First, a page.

Were the ancient stone rings of England connected
with spook lights?
Seven miles east of Marfa, Texas, on route 90,
the Texas Historical Commission put up this tourist information
The Marfa Lights: Mysterious and unexplained
lights that have been reported in the area for over one hundred
years, have been the subject of many theories. The first recorded
sighting of the lights was made by rancher Robert Ellison in
1883. Variously explained as campfires, phosphorescent minerals,
swamp gas, static electricity, St. Elmos's fire, and "Ghost
lights," the lights reportedly change colors, move about, and
change in intensity. Scholars have reported over seventy-five
local folk tales dealing with the unexplained phenomenon.
The Marfa lights are just one example of a mysterious
phenomenon sometimes referred to as "spook" lights. As the sign
suggests, many explanations for these lights have been offered
but, so far, there is no proof that any of them are correct.
One of the most famous sightings of the Marfa
lights occurred in 1973 when two geologists, Elwood Wright
and Pat Kenney, observed two lights and tried to track
them down. At first they used a jeep, then later proceeded on
foot. They never caught up with them, but the scientists were
left with the unnerving impression that the lights were toying
Other locations in the United States that are
well known for "spook lights" are Maco Station and Brown Mountain,
North Carolina; Ada, Oklahoma; Uinta Basin, Utah; and Washington
Township, New Jersey. Although these represent some of the most
active locations, reports of lights like this have been cataloged
from almost a hundred different areas within the United States
alone. Many additional reports have come from locations around
What causes the lights? What do these locations
have in common? Some scientists suggest that it is seismic activity.
Many of these locations are in geologically unstable regions
with faults. Faults are fractures in the earth's crust that
may shift during earthquakes or tremors. It may be that the
lights are the result of static electric charges that build
up as rock moves against rock underground. Some spook lights
have actually been seen during violent earthquakes, but most
would have had to been generated by movements in the faults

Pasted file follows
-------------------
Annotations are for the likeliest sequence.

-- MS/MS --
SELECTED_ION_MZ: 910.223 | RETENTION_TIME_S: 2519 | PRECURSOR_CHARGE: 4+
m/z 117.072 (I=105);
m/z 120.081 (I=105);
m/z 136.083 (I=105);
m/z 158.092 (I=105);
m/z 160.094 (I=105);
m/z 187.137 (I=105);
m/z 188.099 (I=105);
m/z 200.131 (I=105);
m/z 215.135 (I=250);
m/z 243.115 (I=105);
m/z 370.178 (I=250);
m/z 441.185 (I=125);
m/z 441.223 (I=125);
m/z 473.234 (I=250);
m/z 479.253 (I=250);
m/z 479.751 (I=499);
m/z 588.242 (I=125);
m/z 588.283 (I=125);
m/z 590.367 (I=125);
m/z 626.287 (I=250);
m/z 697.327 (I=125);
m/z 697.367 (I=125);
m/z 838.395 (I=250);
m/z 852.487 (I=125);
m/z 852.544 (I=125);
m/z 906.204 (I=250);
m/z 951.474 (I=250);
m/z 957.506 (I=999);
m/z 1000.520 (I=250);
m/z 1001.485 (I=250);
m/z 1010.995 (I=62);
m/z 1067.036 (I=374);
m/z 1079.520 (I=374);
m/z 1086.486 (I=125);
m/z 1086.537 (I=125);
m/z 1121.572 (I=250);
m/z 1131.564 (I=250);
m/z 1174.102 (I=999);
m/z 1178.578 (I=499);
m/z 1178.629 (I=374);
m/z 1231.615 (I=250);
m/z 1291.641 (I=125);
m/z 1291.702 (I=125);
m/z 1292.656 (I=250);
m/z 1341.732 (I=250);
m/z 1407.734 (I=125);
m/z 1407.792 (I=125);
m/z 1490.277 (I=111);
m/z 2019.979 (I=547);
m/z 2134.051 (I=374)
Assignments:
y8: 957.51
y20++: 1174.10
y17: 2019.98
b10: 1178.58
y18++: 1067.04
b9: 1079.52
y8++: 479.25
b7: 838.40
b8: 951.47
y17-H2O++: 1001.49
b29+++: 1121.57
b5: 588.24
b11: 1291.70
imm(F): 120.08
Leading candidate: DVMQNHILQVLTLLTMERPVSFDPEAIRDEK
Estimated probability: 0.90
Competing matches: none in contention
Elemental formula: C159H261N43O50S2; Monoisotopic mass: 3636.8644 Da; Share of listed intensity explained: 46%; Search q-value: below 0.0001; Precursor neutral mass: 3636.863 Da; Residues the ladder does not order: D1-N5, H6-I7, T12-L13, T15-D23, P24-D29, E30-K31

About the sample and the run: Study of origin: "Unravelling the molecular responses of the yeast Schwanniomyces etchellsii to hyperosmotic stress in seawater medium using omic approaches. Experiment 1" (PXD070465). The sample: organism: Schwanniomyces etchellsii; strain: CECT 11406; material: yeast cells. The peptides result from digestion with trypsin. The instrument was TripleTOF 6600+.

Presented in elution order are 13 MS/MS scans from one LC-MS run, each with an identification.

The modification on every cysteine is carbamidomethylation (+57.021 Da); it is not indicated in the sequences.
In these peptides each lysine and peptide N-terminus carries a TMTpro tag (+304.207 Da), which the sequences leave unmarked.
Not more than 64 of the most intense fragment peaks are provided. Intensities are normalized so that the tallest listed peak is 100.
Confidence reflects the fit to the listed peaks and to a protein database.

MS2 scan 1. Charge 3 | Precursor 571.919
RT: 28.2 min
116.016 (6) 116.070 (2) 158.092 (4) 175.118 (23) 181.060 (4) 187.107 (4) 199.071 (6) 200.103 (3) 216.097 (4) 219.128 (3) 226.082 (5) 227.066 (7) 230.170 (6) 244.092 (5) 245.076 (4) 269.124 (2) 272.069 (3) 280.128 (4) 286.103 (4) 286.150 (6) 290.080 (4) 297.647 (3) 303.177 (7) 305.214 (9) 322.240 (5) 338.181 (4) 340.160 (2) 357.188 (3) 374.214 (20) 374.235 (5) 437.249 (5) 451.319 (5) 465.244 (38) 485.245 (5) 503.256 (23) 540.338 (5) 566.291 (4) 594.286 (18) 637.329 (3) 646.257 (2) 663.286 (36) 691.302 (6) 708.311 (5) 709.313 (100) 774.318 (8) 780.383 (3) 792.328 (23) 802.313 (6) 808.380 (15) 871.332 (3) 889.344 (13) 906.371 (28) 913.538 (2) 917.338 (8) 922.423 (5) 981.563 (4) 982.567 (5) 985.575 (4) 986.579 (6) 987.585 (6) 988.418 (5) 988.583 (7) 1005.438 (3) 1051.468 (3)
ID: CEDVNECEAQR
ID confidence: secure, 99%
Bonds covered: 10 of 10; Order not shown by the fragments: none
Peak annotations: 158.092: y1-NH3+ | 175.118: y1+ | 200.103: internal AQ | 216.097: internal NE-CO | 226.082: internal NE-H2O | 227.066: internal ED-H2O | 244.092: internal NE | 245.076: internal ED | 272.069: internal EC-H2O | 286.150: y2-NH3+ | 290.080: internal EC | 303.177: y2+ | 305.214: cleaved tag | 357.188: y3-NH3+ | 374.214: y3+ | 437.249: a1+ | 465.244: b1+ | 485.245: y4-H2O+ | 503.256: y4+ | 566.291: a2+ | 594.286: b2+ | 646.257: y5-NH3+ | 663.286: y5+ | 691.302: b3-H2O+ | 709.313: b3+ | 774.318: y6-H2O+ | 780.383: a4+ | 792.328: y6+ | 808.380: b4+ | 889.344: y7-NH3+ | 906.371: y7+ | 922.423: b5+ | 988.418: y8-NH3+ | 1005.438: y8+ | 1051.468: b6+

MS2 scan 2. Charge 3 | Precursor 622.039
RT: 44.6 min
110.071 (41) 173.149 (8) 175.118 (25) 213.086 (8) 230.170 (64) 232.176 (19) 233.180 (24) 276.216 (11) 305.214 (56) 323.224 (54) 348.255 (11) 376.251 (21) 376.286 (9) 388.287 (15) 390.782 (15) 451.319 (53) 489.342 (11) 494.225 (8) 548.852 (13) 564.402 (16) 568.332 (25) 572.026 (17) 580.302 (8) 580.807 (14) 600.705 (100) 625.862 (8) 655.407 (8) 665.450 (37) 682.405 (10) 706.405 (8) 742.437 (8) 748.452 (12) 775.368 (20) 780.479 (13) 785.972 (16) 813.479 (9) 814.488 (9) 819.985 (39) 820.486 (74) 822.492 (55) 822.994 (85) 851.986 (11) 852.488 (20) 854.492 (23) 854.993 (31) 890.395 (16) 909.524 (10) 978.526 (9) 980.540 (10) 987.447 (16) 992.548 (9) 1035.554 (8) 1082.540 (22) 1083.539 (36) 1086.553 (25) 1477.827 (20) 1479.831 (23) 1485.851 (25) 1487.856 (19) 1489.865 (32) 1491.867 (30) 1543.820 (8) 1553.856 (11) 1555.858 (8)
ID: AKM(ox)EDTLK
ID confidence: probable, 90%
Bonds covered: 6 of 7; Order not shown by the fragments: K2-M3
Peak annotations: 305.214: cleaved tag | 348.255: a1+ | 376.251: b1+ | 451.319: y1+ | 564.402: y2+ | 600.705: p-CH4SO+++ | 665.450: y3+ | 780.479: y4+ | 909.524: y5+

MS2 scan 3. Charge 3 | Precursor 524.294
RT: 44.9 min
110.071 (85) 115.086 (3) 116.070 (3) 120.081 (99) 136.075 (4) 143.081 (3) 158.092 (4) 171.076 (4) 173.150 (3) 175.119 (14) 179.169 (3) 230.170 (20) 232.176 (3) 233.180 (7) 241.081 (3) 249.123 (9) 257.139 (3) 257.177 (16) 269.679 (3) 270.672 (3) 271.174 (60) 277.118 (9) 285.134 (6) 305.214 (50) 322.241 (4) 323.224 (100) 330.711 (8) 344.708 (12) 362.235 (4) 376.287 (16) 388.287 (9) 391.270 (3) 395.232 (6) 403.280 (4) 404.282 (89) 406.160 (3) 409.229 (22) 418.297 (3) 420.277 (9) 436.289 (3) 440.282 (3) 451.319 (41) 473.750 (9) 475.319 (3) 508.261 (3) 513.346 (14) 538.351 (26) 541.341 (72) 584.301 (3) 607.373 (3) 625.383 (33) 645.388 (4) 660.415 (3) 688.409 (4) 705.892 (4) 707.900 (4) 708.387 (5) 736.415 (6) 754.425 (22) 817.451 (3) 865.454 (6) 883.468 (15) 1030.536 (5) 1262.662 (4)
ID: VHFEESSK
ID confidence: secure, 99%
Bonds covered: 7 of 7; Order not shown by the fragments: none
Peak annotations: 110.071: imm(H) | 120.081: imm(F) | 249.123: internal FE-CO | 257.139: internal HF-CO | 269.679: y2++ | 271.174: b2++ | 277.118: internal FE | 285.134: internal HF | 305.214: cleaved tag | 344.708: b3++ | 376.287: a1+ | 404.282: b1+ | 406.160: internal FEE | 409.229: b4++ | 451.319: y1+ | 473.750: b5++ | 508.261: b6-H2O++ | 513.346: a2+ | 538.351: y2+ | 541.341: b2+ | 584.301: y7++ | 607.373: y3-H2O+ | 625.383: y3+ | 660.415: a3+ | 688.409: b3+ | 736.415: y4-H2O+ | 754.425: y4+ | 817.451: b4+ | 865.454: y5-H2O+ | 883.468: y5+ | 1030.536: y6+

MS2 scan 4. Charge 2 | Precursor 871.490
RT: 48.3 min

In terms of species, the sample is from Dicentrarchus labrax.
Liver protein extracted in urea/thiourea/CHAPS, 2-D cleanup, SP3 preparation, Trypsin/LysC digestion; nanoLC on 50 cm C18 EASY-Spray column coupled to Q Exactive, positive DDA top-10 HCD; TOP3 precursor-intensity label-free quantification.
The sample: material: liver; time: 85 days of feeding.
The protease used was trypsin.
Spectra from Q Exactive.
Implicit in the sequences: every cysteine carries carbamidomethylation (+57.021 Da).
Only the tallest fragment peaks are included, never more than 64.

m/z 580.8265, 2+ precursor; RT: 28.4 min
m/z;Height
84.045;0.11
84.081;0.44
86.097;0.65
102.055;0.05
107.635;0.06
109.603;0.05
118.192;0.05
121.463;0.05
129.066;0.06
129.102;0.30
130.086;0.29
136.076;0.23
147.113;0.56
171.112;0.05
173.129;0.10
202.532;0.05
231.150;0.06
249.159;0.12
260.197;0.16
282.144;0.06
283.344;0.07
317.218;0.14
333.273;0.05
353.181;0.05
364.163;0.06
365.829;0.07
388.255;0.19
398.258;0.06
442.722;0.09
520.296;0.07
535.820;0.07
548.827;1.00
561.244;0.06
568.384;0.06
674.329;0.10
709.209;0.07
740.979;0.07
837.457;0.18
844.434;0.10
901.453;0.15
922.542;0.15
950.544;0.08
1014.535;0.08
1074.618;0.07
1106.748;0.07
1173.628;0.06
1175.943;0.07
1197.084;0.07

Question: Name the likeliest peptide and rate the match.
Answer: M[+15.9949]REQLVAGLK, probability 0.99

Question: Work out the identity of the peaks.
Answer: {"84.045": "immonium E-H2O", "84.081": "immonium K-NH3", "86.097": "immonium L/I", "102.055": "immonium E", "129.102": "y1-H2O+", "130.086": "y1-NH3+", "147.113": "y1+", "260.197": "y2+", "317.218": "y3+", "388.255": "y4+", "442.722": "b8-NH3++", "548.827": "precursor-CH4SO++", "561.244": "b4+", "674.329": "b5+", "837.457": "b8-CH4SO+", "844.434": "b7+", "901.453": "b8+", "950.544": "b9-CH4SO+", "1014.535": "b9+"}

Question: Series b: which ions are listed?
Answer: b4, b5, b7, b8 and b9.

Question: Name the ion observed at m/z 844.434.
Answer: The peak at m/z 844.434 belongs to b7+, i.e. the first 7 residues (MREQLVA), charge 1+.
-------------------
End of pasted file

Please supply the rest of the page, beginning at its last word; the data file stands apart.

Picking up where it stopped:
too small to been noticed.
It may also be possible that there is no one single
explanation for spook lights, but that there are a variety of
causes. There are a number of bizarre
electrical phenomenons (like ball lightning) that might
be responsible for some reports. Glowing methane (swamp gas)
created by the decay of dead plant material may also cause sightings.
Finally, unusual atmospheric conditions may cause mirages
that reflect and magnify light from extremely distant sources.
Even if we don't know what causes the lights we
can see that they apparently had an effect on our history and
archaeology. There seem to be quite a few ancient sacred sites
located near places where spook lights have been observed. Could
this unexplained phenomena have inspired the ancients to build
their temples? We know for sure a temple was built in the western
mountains of China to observe the "Bodhisattva Lights." In 1937
the writer John Blofeld described the lights as "fluffy balls
of orange-colored fire, moving through space, unhurried and
Orange balls were also seen in 1989 near the great
stone circle of Avebury in England and at the Castlerigg Ring
in 1919. An observer at Castlerigg said, "We then saw a number
of lights in the direction of the Druidical circle. Whilst we
were watching, one of the lights came straight to the spot where
we were standing; at first very faint, as it approached the
light increased in intensity. When it came close it slowed down,
stopped, quivered and slowly went out."
So what are these things? Are they related to
the reports from WWII pilots about orange balls, referred to
as "foo fighters", that followed Allied
aircraft? Are these things weird electrical phenomena or some
kind of UFOs? Only time, and scientific investigation, will
tell us for sure.
Copyright Lee Krystek 1997.
All Rights Reserved.